A representative from Pokemon Go developer Niantic has told TechCrunch that the company's sponsored locations (businesses, like McDonald's and Starbucks, that pay to have their locations turned into Pokemon Go gyms) are "spending less than $.50 / daily unique visit."
This is useful info if you're still keeping tabs on the augmented-reality game, which became a global phenomenon after it launched last year and boasted 65 million monthly active users a few months ago.
While the game does offer players the option to purchase in-game boosts for real money, Niantic founder John Hanke memorably argued last summer that sponsoring locations was a "better business model for games" than in-app transactions because it puts less pressure on the dev team to design a game that's profitable.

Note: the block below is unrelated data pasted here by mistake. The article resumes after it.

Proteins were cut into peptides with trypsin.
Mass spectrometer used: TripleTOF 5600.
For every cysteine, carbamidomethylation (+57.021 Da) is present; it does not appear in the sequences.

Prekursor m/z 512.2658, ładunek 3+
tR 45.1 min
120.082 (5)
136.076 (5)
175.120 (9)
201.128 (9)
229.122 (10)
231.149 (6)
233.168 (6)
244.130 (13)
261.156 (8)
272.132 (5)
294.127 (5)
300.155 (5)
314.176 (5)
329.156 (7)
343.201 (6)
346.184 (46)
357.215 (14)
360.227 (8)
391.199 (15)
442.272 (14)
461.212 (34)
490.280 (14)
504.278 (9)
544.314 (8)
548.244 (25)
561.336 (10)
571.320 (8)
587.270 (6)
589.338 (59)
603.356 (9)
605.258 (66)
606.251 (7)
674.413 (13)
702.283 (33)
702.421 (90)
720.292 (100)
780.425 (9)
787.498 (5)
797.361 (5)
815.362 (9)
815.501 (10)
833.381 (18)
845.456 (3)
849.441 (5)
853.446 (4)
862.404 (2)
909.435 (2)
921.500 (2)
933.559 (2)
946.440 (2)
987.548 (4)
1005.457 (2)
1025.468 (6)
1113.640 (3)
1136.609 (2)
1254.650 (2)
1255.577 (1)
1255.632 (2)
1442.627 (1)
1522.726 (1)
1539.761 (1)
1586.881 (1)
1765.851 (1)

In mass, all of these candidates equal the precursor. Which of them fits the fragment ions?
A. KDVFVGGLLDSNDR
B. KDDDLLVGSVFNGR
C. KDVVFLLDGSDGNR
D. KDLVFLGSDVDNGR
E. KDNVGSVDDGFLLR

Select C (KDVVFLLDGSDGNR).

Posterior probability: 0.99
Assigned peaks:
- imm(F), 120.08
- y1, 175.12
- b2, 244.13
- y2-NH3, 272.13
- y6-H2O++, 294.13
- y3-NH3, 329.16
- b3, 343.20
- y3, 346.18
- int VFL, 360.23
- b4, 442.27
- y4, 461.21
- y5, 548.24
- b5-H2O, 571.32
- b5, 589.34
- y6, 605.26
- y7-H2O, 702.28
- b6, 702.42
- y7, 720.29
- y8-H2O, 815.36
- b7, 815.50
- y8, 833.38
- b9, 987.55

While Hanke admitted that "we kind of caved a little bit when we spun out and added in-app purchases to Ingress, and we of course launched Pokemon Go with in-app purchases," we now have a better idea of what sort of business he was talking about when he championed sponsored locations in mobile games.
TechCrunch estimates that, based on McDonald's cutting a deal last summer to promote 3,000 of its Japan stores via Niantic's sponsored locations biz (or "cost per visit [CPV] model") and a Niantic executive later telling a Brazilian newspaper that the deal brought those locations an average of 2,000 visitors per day, Niantic could have earned as much as $3 million per day if McDonald's was paying the stated maximum $0.50 rate.